L.A. Teacher Suicide Isn't the Fault of the Los Angeles Times

On Sunday, the body of Los Angeles fifth-grade teacher Rigoberto Ruelas Jr. was found at the foot of a forest bridge. His death appears to have been a suicide. The district's teachers union swung into action, making political hay out of personal tragedy. The union is blaming his death on the Los Angeles Times, which recently published teacher effectiveness rankings on 6,000 district teachers. In the days before his death, Ruelas is said to have been troubled by the fact that he received a "less effective" ranking.

(I hesitate to write about this subject at all, precisely because I think the main story here is personal and not political. But the union has chosen Ruelas as a martyr, and is using his death to further misconceptions about how the rankings work, the ways in which they might be used, and how teachers should respond to them.)

Having never met Mr. Ruelas, I have no idea whether the Los Angeles Times feature was the precipitating factor in his suicide, nor what he was like as a teacher. In various press accounts, students describe Ruelas as a good mentor and caring man. He probably was all of those things, and much more. But there's one thing I do know about Ruelas: he wasn't doing a very good job helping his kids acquire math skills. I don't know all the reasons for that failure. As far as I can tell, he wasn't in imminent danger of being fired because of those scores. And no one is arguing that being good at helping kids learn math is the sole appropriate metric for teacherly success. But it was an important part of his job description.

Erica Jones, a fourth-grade teacher at Arminta Elementary in North Hollywood had this take on the impact of "ineffective" ratings:

"People are questioning if they are in the right field, they are questioning what they have done to help a child or hurt a child ... when you are having that internal conversation all the time and then you turn on the news or go to a movie and it's also thrown in your face your morale gets really down."

What she is describing is the proper reaction of a reasonable person to negative professional feedback. If you are doing poorly at your job—even if by only one metric out of many—it should force you think critically about whether you are in the right field and whether you are helping or hurting your customers. Any reasonable person would be saddened to discover that she was not performing well in a job that was important to her. But most people can and will resolve to do better—or get a new job. Sadly, Ruelas wouldn't be the first person to commit suicide over a professional setback. Such deaths are tragic, but not a good argument for abolishing performance reviews or Yelp.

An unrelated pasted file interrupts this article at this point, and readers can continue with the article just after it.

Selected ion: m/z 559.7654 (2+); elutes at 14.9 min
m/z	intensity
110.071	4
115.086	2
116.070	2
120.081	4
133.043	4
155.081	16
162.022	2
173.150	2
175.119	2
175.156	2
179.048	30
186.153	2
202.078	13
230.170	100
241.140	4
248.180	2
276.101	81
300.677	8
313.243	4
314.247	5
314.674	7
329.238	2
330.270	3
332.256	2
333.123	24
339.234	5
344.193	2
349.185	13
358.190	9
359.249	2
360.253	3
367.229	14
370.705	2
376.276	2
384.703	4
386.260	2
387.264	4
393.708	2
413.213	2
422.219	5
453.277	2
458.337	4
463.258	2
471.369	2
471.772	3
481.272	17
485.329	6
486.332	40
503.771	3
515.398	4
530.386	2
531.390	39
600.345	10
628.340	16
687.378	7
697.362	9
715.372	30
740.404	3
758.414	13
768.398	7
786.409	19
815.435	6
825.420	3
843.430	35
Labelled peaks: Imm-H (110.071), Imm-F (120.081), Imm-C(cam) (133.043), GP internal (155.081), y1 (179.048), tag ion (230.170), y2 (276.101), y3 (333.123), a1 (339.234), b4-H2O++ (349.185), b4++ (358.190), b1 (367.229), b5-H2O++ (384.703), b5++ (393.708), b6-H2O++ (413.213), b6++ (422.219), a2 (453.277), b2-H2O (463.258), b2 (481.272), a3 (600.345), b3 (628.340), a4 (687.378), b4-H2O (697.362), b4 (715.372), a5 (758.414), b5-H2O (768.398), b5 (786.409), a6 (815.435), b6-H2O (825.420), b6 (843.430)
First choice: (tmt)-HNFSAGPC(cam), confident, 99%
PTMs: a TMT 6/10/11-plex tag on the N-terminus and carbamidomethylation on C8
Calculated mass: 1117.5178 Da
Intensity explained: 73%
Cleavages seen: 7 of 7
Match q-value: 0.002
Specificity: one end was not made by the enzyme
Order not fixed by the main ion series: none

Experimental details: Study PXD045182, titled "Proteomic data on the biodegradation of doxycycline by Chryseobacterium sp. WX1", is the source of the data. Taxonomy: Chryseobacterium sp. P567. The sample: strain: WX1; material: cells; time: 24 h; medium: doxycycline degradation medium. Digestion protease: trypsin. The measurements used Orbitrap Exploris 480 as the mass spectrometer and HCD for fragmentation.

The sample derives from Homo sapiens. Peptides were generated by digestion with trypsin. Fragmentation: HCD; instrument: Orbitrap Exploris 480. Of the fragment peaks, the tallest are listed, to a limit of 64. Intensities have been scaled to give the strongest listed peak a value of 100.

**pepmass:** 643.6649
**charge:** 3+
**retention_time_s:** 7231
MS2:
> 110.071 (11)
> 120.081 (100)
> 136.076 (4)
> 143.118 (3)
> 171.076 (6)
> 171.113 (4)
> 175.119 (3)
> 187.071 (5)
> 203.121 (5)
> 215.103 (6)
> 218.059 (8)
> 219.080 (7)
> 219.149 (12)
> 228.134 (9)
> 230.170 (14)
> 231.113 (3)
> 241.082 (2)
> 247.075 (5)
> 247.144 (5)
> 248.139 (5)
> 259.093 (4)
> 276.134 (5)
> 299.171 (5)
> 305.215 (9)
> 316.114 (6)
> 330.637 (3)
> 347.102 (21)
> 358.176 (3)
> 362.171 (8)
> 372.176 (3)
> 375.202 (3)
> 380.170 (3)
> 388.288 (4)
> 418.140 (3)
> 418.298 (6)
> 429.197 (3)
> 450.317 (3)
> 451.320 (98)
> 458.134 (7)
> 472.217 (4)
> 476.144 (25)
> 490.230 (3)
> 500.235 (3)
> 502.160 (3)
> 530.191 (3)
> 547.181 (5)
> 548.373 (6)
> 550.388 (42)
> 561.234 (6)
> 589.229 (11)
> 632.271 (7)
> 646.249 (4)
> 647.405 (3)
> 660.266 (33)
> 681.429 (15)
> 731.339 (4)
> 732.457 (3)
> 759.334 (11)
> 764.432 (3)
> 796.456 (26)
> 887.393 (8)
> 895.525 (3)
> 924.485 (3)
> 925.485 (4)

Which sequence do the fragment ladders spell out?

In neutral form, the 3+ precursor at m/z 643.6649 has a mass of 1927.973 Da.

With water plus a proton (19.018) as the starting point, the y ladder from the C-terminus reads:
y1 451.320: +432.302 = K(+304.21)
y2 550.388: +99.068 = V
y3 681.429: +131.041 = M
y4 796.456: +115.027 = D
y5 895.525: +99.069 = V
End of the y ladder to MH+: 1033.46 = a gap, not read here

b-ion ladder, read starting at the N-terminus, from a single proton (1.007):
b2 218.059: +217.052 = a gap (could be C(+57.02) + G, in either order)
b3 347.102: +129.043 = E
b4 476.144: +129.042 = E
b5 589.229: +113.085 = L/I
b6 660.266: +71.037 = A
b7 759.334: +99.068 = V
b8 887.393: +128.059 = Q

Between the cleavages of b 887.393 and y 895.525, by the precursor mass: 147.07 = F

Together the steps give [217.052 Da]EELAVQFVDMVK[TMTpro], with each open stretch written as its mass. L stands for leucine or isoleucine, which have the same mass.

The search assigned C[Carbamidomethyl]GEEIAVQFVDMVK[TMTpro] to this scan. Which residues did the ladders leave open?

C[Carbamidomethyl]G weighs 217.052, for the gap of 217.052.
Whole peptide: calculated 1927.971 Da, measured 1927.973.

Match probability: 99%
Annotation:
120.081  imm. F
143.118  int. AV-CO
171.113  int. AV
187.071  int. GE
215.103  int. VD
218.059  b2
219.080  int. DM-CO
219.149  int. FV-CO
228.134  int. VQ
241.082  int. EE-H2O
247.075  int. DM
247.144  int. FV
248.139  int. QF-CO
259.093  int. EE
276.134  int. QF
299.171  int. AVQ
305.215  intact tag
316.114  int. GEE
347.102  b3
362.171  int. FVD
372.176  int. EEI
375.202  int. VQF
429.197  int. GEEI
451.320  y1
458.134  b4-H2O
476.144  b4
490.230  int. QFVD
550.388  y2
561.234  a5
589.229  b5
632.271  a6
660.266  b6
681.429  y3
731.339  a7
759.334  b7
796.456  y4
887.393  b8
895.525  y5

A note: Haunting the discussion of Ruelas's death is a misunderstanding how the scores work. It's a misunderstanding purposely perpetuated by the teachers unions and other foes of data disclosure:

"Test scores are directly related to the socio-economic status of the student population," said [union official Mathew] Taylor. "The best teachers are given the toughest kids. This man had won many awards."

This point has been made in many venues, many times, but bears repeating: The scores are value-added. That means the students who passed through Ruelas's classroom had one set of scores at the beginning of the year, and other at the end. Over the last seven years, according to the data obtained by the Times, his kids' scores didn't improve much. His "less effective" rating reflected only what he brought to the kids in his classroom, not what the typical kid in the system was doing. The ranking came exclusively from what he accomplished in his year with those kids. Kids that come in tough are going to be tough to teach, but it's not wrong to still demand that they be taught.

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  • ||

    In the days before his death, Ruelas is said to have been troubled by the fact that he received a "less effective" ranking.

    Actually wouldn't he have developed a superiority complex at that point? "HA! I'm almost mediocre!"

  • ||

    I do blame the LA Times. Reading that poorly-written rag made me want to jump off a bridge several times.

  • Max||

    Just be happy, Katherine, that nobdy is publishing effectiveness ratings for right-wing propaganda sluts.

  • Max||

    ARFARFARFARFARFARFARFARFARFARFARF!!!!!!!!!!

  • MNG||

    6th graders are of course interested in this topic, so no shock to see the arfarf kid here.

  • ||

    Or Max.

  • Bow Wow||

    Arf troll is arfing.

  • ||

    I give Max a "less effective" rating for trolling. His heart is definitely in it, but the substance is lacking.

  • ||

    If only more public school teachers would follow his example.

  • ||

    Jerk. How dare you joke about the death of a man who worked with the community. You have lost what matters most in our society.

  • ||

    I lost my fame? When?

  • cynical||

    I lol'd.

  • Bow Wow||

    Fame troll is delusional.

  • Ted S.||

    Worked against the community is more like it.

  • ||

    Jerk. How dare you joke about the death of a man who worked with the community. You have lost what matters most in our society.

  • ||

    It was the 2nd post that really put Episiarch in his place.

  • trent||

    I agree, nigger.

  • Warty||

    Anono-pussy, what do you think you're accomplishing here?